A strike by journalists prevented Andrew Hebden’s editor at the Bradford Telegraph & Argus from seeing him receive the 2002 Local Reporting Award from the Prince of Wales last week.
Hebden, 23, still a trainee reporter, was at St James’s Palace to pick up the top award, given by the Prince’s Trust in association with the Newspaper Society, for a story about a group of teenagers who have campaigned for better leisure facilities for young people in their area.
However, the strike meant editor Perry Austin-Clarke and Newsquest (Bradford) managing director David Coates were unable to be there.
Hebden had been with the paper only a year when he wrote a negative story about unruly behaviour among teenagers with nothing to do in their spare time, he told Press Gazette.
Then he met the youngsters, helped by youth worker Angi Dibb, who formed a committee to raise funds for various projects including a summer play scheme and new equipment for a community centre.
From a “We’re going to make things better” front-page story, Hebden followed the committee’s successful progress for a year.
Runners-up in the awards, given to young journalists who have written inspiring articles about other young people, were Ayesha Gilani of the Bristol Evening Post, who revealed a peer-mentoring scheme set up in a local school to combat bullying, and Debbie Watson, features editor of the Ipswich Evening Star who highlighted the role of a 12-year-old who took on the care of his mother, suffering from Crohn’s disease, his younger sister and their home.
Prince Charles, who in 1999 mooted the idea of the awards, said they helped to draw the attention of people to the marvellous things so often done by all sorts of unseen people in all corners of the country.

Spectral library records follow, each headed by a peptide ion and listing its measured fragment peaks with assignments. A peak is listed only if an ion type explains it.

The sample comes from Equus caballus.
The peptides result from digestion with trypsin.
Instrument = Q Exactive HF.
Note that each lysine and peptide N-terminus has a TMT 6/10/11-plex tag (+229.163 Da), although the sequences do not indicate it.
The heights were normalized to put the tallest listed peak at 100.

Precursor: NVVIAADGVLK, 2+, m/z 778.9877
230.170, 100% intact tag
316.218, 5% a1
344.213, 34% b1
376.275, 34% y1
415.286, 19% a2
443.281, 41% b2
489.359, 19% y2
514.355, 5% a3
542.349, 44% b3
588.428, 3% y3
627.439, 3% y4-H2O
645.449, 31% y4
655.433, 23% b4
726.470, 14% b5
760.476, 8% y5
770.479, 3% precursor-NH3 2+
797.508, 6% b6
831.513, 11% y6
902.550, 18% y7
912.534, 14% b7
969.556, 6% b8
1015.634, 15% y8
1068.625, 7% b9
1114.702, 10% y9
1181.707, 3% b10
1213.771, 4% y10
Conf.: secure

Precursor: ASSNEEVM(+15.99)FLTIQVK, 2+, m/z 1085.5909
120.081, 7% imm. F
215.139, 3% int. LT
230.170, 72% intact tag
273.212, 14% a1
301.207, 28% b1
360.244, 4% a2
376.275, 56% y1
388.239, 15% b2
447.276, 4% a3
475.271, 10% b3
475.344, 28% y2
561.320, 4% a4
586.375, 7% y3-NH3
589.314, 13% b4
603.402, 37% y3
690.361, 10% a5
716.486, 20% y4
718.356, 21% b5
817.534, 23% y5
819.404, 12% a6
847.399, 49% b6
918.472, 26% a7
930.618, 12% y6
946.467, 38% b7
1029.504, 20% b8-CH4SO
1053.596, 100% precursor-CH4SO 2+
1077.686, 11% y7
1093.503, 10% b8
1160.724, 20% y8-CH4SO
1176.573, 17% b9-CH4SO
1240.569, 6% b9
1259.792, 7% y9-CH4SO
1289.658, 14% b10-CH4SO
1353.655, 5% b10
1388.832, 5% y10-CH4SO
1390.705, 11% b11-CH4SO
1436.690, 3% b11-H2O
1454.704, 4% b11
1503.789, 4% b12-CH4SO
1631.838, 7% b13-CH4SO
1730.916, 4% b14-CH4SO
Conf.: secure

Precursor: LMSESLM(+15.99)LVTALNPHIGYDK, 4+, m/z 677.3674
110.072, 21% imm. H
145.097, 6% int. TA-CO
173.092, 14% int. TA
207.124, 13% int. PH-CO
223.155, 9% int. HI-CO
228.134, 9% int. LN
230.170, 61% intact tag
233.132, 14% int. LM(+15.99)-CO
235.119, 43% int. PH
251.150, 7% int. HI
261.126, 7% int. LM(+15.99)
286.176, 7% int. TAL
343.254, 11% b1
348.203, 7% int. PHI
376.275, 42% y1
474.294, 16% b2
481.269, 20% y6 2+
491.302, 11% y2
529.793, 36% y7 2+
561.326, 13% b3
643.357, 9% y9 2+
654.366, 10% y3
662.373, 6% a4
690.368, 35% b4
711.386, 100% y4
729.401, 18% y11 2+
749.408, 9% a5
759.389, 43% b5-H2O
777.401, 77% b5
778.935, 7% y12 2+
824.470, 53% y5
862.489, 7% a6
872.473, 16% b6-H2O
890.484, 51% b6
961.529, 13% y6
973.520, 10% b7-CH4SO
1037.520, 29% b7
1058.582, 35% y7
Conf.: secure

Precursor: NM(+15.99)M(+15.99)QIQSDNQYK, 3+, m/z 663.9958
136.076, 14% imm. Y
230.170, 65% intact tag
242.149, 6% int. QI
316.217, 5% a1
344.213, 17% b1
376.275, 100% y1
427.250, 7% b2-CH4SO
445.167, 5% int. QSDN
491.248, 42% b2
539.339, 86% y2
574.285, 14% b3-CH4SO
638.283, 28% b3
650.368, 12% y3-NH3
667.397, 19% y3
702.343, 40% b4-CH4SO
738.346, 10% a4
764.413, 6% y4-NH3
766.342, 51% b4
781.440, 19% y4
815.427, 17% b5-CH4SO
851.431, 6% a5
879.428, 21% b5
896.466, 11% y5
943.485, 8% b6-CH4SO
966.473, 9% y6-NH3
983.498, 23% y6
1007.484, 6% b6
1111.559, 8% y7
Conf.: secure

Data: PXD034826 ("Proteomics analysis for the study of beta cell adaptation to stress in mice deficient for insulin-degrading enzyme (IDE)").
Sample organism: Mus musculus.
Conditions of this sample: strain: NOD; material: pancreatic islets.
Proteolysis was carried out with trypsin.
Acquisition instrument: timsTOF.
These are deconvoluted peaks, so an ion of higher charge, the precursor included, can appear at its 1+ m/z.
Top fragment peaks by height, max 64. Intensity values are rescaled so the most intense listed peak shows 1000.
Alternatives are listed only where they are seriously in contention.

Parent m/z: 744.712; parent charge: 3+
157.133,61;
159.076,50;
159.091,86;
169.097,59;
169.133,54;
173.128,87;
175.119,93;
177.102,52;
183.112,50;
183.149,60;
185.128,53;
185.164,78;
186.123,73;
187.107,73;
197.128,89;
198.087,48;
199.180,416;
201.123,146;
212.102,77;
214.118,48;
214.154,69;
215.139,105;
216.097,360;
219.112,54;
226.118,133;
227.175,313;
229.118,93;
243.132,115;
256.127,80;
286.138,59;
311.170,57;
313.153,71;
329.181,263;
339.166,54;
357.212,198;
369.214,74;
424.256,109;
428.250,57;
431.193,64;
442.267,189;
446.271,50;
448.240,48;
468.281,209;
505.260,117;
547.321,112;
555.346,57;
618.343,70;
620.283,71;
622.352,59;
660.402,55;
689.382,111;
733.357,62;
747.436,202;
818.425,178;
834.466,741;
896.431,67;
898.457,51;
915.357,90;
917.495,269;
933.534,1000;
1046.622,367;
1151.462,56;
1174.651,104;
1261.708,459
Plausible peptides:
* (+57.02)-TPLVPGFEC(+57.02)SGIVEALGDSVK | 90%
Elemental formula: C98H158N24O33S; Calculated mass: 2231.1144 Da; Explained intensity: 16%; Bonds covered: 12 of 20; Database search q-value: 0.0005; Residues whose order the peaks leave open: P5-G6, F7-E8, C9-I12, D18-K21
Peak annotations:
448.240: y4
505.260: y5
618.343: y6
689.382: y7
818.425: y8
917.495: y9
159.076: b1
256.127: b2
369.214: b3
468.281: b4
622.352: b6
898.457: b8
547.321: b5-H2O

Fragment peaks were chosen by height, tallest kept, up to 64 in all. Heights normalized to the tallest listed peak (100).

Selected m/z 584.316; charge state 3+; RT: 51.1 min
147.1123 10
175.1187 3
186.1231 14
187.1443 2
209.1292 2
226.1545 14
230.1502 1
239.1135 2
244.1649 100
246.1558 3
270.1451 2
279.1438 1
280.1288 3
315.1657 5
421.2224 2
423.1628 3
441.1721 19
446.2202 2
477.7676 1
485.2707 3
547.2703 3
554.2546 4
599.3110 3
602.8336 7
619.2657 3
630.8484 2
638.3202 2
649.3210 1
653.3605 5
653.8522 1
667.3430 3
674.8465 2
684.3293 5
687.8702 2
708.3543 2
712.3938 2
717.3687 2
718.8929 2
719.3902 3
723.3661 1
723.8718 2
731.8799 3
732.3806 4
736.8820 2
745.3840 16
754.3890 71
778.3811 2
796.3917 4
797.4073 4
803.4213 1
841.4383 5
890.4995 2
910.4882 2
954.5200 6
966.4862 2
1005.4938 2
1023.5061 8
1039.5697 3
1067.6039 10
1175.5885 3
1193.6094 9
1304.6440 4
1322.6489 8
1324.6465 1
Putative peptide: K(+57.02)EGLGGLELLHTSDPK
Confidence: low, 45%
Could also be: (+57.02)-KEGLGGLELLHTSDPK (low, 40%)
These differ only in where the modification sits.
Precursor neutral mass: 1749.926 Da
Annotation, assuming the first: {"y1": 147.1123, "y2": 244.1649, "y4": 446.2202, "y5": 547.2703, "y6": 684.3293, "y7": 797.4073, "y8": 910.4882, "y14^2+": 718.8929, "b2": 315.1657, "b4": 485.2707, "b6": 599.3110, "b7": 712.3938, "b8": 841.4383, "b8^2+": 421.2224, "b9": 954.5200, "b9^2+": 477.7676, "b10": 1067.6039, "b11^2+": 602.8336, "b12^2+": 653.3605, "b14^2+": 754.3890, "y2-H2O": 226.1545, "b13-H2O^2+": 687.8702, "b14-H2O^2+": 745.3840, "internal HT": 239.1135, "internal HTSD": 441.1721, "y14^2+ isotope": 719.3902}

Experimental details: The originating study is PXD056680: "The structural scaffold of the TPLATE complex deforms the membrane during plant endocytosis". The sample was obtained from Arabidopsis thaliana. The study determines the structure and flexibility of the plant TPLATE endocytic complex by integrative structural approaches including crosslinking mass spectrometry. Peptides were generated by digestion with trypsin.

He applauded the way local newspapers helped to identify so many unsung heroes and heroines in contrast to the many stories of gloom and disaster in newspapers.
He hoped too that the awards would encourage young and enthusiastic reporters in their career to go on “to make something special of their chosen path in life”.
Newspaper Society president Tim Bowdler said the awards reflected the very essence of Britain’s regional and local newspapers, touching the heart of what the papers tried to do in focusing on truly local stories.
“Regional newspapers are the traditional champions of local causes. From the biggest metropolitan daily to the smallest of rural weeklies, regional newspapers embody the identity of the villages, towns and cities which they serve. Their partnership with their readers is the secret of their success.”
The awards were introduced by the footballer-turned-television presenter Gary Lineker, who is an ambassador for the Prince’s Trust.
By Jean Morgan